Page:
Finally, there are two caveats to our analysis. First, we only study publicly traded firms, which tend to be larger and less financially constrained than privately held firms. Hence, we may overstate credit availability and understate the covenant channel. Second, we assume that firms' hedging behavior is explainable by firm characteristics. However, the anticipation of future drawdowns may cause firms to hedge their interest rate risk, reversing the causality of our findings.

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Table 1A: Summary Statistics Our Sample
Variable N Mean Std. Dev. Min. 25% Median 75% Max
Total Asset (in mill.) 11,804 2,304.35 5,753.56 0.00 102.90 507.52 1,862.17 68,647.00
Total Reveue (in mill.) 11,798 583.86 1,991.86 0.00 21.95 115.68 423.87 36,436.00
Debt/Assets 11,479 0.23 0.26 0.00 0.01 0.17 0.35 1.45
Cash/Assets 11,799 0.21 0.23 0.00 0.04 0.13 0.30 0.95
Net Income/Assets 11,796 -0.01 0.08 -0.56 -0.01 0.01 0.02 0.11
Cash-flow/Assets 11,460 0.00 0.08 -0.54 0.00 0.02 0.03 0.12
Operating Margin 11,445 0.01 0.07 -0.40 0.01 0.03 0.04 0.12
Tangible Assets/Assets 11,797 0.82 0.20 0.24 0.71 0.89 0.99 1.00
Market to Book Ratio (Assets) 11,804 2.42 2.26 0.61 1.19 1.61 2.48 10.00
Credit Line/Assets 11,794 0.20 0.25 0.00 0.00 0.12 0.27 1.62
Use of credit Line/Credit Line 8,354 0.31 0.33 0.00 0.00 0.20 0.60 1.00
Use of Credit Line/Available Line 8,270 0.34 0.35 0.00 0.00 0.24 0.66 1.00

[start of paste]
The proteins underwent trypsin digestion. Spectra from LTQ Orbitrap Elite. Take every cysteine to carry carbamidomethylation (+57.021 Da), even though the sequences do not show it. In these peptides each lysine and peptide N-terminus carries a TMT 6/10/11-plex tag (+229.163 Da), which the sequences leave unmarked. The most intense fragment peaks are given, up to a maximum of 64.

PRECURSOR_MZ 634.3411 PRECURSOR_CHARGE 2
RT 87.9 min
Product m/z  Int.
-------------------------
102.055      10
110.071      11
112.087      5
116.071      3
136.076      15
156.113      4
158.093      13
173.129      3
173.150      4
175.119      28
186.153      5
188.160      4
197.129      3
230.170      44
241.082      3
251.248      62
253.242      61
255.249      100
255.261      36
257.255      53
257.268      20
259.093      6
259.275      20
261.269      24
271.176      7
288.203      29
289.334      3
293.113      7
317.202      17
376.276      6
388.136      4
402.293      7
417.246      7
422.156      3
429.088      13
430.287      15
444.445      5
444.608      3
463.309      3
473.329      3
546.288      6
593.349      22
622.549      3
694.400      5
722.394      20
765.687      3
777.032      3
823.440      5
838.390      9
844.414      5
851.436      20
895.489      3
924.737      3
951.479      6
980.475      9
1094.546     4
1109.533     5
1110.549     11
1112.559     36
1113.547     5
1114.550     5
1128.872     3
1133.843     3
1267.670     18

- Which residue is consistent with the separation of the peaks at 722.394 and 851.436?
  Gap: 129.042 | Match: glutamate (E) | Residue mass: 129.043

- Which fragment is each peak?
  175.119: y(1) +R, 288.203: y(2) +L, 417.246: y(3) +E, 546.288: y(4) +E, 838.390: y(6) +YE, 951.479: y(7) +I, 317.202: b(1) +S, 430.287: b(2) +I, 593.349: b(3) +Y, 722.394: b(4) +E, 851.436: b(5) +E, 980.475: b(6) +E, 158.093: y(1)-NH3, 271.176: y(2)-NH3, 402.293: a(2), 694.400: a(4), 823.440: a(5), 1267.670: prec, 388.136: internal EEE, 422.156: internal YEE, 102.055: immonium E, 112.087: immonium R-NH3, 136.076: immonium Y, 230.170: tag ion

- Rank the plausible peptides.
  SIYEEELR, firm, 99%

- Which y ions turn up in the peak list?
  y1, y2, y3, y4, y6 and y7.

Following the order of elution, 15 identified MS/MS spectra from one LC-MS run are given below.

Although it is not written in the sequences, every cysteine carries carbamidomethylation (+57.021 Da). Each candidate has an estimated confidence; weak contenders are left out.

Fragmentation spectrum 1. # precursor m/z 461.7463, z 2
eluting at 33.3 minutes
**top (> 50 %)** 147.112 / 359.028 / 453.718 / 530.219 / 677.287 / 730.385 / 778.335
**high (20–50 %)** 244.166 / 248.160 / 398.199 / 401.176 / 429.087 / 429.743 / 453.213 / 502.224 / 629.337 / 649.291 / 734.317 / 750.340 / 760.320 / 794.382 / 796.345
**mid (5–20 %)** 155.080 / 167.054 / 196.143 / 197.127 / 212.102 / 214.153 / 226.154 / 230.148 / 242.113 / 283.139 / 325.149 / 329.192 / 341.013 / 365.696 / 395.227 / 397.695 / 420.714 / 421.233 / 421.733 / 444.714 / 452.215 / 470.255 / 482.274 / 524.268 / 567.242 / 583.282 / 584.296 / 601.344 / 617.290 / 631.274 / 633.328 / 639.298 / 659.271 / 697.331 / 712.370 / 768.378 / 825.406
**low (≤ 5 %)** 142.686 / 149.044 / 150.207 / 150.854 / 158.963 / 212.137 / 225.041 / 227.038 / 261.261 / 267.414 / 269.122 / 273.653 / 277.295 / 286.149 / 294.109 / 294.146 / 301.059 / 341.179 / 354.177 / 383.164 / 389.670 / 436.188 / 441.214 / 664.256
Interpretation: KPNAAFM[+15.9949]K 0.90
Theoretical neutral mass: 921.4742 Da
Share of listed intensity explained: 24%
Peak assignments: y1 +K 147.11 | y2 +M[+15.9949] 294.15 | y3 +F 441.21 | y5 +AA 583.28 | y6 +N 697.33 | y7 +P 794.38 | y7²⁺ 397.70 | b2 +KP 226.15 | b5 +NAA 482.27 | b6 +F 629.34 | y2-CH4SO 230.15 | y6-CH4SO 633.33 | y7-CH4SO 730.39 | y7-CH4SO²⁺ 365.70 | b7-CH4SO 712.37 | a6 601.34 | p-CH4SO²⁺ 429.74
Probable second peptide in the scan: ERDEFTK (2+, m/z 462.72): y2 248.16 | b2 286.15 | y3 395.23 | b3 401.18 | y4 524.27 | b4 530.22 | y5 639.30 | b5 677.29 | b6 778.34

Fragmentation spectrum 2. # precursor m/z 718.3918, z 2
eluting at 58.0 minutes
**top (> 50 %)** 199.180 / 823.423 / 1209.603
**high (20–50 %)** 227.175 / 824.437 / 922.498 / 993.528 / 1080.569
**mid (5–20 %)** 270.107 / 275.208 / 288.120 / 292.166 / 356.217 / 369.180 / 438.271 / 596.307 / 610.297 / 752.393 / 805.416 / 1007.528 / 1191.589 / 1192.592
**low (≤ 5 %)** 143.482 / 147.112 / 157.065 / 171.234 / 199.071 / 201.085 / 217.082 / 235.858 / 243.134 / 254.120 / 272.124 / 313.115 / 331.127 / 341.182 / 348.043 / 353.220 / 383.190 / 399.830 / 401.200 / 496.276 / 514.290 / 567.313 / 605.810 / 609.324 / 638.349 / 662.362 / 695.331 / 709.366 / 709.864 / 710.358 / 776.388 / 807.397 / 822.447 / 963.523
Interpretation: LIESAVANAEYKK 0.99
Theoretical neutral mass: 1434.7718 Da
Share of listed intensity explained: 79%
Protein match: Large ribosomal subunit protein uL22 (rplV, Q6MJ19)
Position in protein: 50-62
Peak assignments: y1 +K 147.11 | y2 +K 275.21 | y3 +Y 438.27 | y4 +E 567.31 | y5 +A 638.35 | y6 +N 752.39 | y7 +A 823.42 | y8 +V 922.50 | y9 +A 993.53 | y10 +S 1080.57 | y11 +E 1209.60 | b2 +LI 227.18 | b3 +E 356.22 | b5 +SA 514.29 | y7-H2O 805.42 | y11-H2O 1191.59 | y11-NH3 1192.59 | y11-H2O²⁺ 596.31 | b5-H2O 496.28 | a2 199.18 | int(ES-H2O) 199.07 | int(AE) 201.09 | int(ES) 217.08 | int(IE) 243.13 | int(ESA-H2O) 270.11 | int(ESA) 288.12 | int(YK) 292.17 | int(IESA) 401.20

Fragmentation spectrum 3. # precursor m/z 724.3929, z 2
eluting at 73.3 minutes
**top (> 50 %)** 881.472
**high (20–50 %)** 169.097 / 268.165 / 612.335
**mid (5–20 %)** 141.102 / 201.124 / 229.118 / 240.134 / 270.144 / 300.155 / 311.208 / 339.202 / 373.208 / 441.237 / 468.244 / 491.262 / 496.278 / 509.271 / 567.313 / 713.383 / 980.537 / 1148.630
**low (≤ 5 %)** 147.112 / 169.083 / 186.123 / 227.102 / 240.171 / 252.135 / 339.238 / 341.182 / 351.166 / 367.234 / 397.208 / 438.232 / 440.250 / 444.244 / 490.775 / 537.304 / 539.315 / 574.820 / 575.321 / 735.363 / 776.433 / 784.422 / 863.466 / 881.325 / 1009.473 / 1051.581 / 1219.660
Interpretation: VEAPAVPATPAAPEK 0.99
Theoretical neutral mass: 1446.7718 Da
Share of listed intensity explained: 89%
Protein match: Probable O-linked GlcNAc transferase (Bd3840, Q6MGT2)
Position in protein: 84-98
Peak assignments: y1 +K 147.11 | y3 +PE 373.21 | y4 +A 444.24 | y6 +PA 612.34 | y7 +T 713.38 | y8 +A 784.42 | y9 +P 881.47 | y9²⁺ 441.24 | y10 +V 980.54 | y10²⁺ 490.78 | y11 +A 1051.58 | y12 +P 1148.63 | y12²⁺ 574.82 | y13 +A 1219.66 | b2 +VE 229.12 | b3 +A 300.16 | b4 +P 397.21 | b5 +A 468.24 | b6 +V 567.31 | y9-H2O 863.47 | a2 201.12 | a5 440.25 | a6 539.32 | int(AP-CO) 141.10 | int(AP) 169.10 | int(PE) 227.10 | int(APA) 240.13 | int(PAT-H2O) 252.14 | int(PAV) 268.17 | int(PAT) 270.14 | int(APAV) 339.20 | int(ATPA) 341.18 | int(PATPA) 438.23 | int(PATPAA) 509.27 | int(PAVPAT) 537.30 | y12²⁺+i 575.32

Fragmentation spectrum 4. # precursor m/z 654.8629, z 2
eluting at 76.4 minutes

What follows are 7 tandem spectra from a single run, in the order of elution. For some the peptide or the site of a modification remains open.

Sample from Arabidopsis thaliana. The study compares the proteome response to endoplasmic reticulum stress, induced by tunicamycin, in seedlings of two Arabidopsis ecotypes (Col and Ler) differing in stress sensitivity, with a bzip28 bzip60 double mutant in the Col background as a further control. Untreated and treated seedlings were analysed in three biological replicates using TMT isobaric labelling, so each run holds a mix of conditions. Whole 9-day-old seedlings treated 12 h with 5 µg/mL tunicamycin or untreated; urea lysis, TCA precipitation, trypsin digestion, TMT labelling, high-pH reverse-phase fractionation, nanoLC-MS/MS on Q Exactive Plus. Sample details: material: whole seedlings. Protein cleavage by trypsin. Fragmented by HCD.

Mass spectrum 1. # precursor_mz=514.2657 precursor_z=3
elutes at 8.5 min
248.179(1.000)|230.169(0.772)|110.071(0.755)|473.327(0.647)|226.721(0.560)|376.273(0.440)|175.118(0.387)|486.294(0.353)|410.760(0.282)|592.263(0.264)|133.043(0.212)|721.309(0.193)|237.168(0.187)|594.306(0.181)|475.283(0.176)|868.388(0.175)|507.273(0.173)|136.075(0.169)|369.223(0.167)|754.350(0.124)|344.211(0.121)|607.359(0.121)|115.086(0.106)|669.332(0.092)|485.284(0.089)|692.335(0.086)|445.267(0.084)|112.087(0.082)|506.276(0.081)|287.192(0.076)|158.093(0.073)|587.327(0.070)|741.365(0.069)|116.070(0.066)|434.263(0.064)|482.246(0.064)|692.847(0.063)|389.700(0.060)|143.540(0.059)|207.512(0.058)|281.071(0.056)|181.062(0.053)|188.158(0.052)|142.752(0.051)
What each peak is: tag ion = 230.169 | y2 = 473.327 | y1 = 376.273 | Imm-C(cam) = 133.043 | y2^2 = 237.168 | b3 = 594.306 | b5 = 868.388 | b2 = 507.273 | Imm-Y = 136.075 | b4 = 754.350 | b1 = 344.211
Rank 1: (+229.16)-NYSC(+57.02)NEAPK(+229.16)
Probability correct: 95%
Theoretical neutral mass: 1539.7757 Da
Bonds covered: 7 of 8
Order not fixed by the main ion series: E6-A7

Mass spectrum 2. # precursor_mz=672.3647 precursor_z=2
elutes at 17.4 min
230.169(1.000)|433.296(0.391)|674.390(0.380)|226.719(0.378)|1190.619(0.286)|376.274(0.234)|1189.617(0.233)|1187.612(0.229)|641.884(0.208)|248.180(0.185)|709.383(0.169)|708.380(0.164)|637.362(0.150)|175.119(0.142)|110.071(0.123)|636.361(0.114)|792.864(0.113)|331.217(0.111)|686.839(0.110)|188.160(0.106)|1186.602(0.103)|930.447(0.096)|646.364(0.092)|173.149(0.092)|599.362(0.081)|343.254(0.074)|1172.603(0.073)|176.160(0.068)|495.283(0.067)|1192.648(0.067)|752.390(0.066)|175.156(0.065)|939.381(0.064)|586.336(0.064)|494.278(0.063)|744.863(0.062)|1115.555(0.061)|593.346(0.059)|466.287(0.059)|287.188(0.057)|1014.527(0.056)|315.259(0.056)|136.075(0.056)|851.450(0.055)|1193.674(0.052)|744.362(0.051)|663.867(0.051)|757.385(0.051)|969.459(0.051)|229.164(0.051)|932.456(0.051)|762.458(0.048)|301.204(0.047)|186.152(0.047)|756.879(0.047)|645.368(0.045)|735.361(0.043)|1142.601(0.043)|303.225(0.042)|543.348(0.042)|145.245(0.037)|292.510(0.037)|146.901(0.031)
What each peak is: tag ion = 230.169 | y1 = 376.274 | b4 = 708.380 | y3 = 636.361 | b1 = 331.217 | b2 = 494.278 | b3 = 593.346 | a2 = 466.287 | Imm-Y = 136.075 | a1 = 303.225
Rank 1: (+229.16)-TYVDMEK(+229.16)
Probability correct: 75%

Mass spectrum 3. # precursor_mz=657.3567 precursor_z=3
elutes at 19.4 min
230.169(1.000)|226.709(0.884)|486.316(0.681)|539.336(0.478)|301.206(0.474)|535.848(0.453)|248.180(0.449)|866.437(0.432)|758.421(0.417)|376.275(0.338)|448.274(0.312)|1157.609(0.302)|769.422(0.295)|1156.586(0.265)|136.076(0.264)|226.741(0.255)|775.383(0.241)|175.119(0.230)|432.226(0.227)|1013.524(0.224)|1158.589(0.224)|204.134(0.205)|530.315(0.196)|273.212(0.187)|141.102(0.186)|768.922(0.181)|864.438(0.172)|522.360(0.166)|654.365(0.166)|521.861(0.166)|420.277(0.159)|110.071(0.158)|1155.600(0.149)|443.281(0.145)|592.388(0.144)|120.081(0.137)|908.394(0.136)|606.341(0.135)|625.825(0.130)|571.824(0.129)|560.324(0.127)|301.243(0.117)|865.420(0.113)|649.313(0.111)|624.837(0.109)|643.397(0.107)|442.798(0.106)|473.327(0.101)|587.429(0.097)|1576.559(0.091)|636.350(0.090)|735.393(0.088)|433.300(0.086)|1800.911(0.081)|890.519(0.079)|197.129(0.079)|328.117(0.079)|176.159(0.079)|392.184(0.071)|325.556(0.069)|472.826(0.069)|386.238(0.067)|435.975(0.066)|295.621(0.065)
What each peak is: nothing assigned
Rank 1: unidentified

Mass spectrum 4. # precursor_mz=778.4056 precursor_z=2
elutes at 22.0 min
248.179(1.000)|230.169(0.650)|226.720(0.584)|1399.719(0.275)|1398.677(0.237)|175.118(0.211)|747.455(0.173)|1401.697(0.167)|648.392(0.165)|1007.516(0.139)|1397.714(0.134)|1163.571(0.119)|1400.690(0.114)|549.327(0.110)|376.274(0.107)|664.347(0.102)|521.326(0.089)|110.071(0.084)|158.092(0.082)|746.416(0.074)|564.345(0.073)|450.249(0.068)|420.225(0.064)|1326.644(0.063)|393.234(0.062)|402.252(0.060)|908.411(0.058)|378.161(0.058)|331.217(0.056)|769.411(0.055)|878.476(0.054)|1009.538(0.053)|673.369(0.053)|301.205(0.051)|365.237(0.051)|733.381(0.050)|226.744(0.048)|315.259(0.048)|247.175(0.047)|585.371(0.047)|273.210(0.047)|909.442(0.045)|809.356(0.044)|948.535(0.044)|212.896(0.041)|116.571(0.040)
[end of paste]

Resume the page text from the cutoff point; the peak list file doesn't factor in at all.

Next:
Table 1B: Summary Statistics COMPUSTAT Universe
Variable N Mean Std. Dev. Min. 25% Median 75% Max
Total Asset (in mill.) 123,581 2,732.75 8,189.49 0.07 42.84 222.62 1,235.17 56,522.28
Total Reveue (in mill.) 123,098 606.36 1,925.45 0.00 5.13 41.67 263.02 13,790.76
Debt/Assets 120,108 0.19 0.21 0.00 0.00 0.14 0.31 1.00
Cash/Assets 123,282 0.22 0.24 0.00 0.03 0.12 0.32 0.96
Net Income/Assets 123,019 -0.03 0.18 -3.11 -0.02 0.00 0.02 0.16
Cash-flow/Assets 116,999 -0.02 0.18 -3.07 -0.01 0.02 0.03 0.17
Operating Margin 116,843 0.00 0.14 -2.20 -0.01 0.02 0.04 0.14
Tangible Assets/Assets 123,177 0.85 0.20 0.21 0.76 0.95 1.00 1.00
Market to Book Ratio (Assets) 113,679 2.08 1.75 -9.96 1.09 1.59 2.57 10.00
Observations are winsorized at the 1 percent level, which is why the sample maximum of a variable can be higher than the COMPUSTAT universe maximum value that variable. Observations in the top panel are weighted by sample weights.Note that not all firms have credit lines. Credit line variables are not available for the bottom panel. For variable construction, see text.


Table 2A: Summary Statistics by Hedge Status - Users
Variable N Mean Std. Dev. Min. 25% Median 75% Max
Total Asset (in mill.) 1,614 4,303.55 12,972.17 36.21 587.07 1,336.29 3,270.27 121,823.00
Total Reveue (in mill.) 1,613 868.35 2,824.81 2.22 127.22 268.51 695.60 29,019.00
Debt/Assets 1,603 0.40 0.23 0.00 0.23 0.38 0.53 1.45
Cash/Assets 1,614 0.07 0.09 0.00 0.02 0.04 0.09 0.86
Net Income/Assets 1,613 0.00 0.05 -0.56 0.00 0.01 0.02 0.11
Cash-flow/Assets 1,593 0.01 0.05 -0.54 0.01 0.02 0.03 0.12